The U.S. House Committee on Financial Services has given Securities and Exchange Commission (SEC) Chair Gary Gensler an ultimatum to respond to its inquiries. On May 9th, the lawmakers requested that the SEC provide the committee with internal non-public documents related to its activities, including charges against bankrupt FTX founder Sam Bankman-Fried, crypto regulations, and company climate disclosures. They also requested a list of all digital asset entities that have attempted to register with the Commission and the communications and documents related to the process.

The Committee criticized Gensler and the SEC staff for failing to provide adequate responses to these inquiries. They noted that the SEC had sent voluminous documents, but most of the information was publicly available. The Committee gave the SEC a deadline of May 19th to provide the requested documents, or it would invite the General Counsel and the director of the Legislative Affairs Office for questioning.

Congressman Bill Huizenga expressed frustration with the SEC’s lack of cooperation, stating that the lawmakers were tired of the SEC’s “stonewalling.” He also noted that during a Financial Committee hearing, Gensler said he respected the role of congressional oversight. If Gensler would not answer their questions, the Committee would make sure someone from his staff does.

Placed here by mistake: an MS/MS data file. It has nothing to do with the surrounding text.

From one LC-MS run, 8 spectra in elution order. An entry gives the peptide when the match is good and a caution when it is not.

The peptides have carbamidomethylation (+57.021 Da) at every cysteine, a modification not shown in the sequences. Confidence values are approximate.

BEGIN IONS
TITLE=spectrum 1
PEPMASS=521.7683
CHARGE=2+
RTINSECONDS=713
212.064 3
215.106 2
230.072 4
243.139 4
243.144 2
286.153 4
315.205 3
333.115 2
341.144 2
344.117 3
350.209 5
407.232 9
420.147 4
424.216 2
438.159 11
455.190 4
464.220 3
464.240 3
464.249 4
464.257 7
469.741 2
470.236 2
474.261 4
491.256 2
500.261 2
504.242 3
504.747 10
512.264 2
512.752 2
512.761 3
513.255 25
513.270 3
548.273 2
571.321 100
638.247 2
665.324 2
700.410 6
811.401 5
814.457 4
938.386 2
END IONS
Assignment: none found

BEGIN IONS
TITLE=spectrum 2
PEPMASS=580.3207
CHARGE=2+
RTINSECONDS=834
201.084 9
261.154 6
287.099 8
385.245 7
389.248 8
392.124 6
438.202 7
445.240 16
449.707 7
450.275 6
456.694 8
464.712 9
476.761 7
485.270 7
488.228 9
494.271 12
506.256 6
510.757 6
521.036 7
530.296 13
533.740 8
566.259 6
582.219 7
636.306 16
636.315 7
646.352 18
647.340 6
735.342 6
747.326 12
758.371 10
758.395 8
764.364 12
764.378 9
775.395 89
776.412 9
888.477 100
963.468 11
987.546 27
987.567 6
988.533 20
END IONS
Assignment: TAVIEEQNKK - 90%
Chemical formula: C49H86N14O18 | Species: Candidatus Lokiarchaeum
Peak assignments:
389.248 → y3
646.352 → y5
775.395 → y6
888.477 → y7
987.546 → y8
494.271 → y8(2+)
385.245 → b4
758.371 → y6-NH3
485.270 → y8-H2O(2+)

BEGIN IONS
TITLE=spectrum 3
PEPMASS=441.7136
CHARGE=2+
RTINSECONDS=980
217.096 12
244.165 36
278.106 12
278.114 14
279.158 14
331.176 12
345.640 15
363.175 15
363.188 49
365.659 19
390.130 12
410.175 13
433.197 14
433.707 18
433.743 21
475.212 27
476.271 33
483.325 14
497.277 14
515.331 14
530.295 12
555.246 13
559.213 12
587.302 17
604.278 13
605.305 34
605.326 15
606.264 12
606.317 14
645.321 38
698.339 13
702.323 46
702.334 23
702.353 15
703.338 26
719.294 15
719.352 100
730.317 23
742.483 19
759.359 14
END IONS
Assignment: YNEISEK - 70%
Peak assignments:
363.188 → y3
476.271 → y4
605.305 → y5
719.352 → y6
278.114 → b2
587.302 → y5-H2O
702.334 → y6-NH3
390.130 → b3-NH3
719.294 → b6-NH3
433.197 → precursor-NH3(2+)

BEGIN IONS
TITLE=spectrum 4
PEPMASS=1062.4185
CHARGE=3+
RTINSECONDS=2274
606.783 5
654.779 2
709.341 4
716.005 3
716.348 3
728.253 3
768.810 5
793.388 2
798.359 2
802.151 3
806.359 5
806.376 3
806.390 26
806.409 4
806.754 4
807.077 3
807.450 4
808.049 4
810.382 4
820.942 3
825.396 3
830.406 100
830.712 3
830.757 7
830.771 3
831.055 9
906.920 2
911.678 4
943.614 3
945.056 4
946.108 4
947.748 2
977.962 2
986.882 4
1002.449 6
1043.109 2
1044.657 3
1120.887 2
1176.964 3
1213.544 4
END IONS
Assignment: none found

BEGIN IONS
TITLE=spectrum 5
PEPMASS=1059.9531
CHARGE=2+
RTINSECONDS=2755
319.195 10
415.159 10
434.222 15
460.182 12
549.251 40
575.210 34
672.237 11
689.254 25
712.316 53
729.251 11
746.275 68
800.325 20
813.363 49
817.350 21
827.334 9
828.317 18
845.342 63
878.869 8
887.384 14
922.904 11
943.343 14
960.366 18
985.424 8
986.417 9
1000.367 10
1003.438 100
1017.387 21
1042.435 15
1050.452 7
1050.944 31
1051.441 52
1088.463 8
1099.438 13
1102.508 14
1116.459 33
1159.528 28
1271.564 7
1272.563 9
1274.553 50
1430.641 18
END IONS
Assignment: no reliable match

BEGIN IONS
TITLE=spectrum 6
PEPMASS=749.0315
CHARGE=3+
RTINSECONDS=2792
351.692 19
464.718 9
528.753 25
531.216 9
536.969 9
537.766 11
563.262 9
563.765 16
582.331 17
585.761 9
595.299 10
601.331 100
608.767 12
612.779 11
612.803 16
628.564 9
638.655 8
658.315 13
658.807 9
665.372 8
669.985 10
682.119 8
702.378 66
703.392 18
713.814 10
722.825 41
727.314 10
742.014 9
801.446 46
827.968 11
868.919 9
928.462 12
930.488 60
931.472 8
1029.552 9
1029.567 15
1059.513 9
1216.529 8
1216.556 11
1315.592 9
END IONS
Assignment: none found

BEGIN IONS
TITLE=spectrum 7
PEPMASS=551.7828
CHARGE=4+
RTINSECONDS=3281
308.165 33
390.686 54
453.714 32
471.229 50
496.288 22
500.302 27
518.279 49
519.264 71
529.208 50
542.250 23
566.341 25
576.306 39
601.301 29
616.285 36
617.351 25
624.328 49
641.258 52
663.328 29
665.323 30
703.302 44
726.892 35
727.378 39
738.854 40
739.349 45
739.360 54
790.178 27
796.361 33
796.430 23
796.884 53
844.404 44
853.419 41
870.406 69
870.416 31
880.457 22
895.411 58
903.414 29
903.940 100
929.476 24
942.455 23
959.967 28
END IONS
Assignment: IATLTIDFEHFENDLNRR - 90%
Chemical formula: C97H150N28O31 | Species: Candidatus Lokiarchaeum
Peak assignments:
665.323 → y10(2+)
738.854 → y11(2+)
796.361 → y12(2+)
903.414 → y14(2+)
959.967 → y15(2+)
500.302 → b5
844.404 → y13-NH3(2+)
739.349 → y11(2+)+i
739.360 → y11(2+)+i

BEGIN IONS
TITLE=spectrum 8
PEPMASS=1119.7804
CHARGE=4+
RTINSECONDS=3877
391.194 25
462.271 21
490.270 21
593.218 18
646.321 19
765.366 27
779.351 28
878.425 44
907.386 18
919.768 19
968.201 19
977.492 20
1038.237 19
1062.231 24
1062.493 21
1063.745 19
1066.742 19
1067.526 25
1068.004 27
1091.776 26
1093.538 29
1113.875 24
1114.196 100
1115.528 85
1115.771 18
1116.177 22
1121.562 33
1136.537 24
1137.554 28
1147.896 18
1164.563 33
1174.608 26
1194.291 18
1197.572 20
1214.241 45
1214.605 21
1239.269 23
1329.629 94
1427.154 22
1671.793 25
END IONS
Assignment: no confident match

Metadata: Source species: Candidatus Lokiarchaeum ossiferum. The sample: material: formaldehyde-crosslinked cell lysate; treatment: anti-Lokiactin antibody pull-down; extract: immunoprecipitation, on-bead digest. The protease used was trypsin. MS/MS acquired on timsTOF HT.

This is the latest effort by the Committee to understand the SEC’s operations under Gensler. However, the previous letters and hearings have not yielded much regulatory clarity for the crypto industry. Some members have suggested that the lawmakers should subpoena and compel the Commission to respond to its requests.

In conclusion, the U.S. House Committee on Financial Services has given the SEC Chair an ultimatum to respond to their inquiries. The Committee requested internal non-public documents related to its activities, including charges against bankrupt FTX founder Sam Bankman-Fried, crypto regulations, and company climate disclosures. They criticized the SEC for failing to provide adequate responses and gave them until May 19th to provide the requested documents. The lawmakers expressed frustration with the SEC’s lack of cooperation, and some members have suggested that they should subpoena the Commission if necessary.

Regulation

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